Cancer cells are known to have alterations compared to healthy cells, but can these differences extend to the way cells interact with their environment? Here, the authors focused on the alignment on an array of grooves of nanometer depth using two cell types: healthy osteoprogenitor primary cells (HOP) and a cancerous osteosarcoma (SaOs-2) cell line. Another concern was how this alignment affects the cell's interior, namely, the nucleus. Based on the results, it is proposed that these two cell types respond to different size regimes: SaOs-2 cells are more sensitive to shallow grooves while HOP cells are strongly aligned with deep grooves. As a measure of the impact of cell alignment on the nucleus the orientation and elongation of the nucleus were determined. Compared to HOP cells, the cell nucleus of SaOs-2 cells is more aligned and elongated in response to grooves, suggesting a softer nucleus and/or increased force transmission. These results support the hypothesis that cancer cells have reduced nucleus rigidity compared to healthy ones and further indicate differences in sensing, which may be important during metastasis.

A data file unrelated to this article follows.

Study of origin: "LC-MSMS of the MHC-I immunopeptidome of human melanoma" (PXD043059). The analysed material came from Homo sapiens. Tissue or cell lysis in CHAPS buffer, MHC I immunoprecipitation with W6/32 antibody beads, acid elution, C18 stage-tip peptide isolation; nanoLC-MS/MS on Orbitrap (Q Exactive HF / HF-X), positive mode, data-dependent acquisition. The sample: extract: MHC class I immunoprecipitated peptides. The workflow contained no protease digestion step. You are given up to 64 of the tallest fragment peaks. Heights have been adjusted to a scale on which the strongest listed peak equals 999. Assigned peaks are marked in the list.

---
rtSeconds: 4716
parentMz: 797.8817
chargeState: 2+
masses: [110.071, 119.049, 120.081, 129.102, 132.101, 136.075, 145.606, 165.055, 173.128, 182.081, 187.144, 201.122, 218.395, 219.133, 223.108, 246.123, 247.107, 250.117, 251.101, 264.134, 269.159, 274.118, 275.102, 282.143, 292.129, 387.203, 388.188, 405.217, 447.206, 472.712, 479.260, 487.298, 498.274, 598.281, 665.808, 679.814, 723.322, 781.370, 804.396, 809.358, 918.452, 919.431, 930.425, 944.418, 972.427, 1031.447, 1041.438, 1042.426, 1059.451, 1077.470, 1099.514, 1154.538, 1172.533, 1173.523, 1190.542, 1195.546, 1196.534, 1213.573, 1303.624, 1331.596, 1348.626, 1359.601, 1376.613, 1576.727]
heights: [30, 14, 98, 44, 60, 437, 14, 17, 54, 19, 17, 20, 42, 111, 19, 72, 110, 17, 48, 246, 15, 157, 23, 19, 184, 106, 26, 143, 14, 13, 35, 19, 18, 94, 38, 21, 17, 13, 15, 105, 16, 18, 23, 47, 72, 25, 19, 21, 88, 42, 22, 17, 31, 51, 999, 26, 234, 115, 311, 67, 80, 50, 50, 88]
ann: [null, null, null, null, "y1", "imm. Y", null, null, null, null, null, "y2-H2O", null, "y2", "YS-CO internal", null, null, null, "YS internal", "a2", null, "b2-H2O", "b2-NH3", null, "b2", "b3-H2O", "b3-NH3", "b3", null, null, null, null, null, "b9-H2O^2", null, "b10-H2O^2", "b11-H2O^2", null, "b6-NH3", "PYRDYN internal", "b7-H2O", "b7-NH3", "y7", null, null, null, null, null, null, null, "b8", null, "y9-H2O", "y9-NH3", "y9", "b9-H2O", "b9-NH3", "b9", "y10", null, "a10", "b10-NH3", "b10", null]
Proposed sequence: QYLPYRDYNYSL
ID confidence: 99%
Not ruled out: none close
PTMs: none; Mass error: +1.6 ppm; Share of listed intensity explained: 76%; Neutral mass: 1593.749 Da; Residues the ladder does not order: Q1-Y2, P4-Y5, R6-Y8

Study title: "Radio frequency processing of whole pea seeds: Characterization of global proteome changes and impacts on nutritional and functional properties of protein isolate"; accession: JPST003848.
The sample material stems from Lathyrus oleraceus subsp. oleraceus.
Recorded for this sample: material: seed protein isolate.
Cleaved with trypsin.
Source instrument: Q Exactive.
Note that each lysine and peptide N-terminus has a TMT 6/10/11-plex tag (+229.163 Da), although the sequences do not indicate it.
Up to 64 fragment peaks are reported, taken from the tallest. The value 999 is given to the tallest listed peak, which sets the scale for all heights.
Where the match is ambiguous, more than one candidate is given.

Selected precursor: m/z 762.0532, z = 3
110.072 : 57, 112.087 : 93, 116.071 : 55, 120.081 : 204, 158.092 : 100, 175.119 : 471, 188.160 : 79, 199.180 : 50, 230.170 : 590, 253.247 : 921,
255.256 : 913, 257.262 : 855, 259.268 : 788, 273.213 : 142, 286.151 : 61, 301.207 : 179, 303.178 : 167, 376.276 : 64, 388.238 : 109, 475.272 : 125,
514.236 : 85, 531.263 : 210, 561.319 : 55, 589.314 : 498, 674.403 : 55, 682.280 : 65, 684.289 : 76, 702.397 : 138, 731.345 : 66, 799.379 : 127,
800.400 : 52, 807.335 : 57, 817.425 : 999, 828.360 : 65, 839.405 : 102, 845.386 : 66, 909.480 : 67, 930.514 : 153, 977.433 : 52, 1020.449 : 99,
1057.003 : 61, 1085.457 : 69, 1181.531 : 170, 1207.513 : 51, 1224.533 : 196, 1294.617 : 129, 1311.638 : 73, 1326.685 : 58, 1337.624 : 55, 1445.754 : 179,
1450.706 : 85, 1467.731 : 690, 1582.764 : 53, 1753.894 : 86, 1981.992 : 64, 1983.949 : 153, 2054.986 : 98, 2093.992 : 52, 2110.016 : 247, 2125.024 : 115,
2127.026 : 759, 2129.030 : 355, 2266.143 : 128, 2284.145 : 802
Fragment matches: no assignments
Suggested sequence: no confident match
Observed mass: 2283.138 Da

Different surface sensing of the cell body and nucleus in healthy primary cells and in a cancerous cell line on nanogrooves
Patricia M. Davidson, Maxence Bigerelle, Günter Reiter, Karine Anselme; Different surface sensing of the cell body and nucleus in healthy primary cells and in a cancerous cell line on nanogrooves. Biointerphases 1 September 2015; 10 (3): 031004. https://doi.org/10.1116/1.4927556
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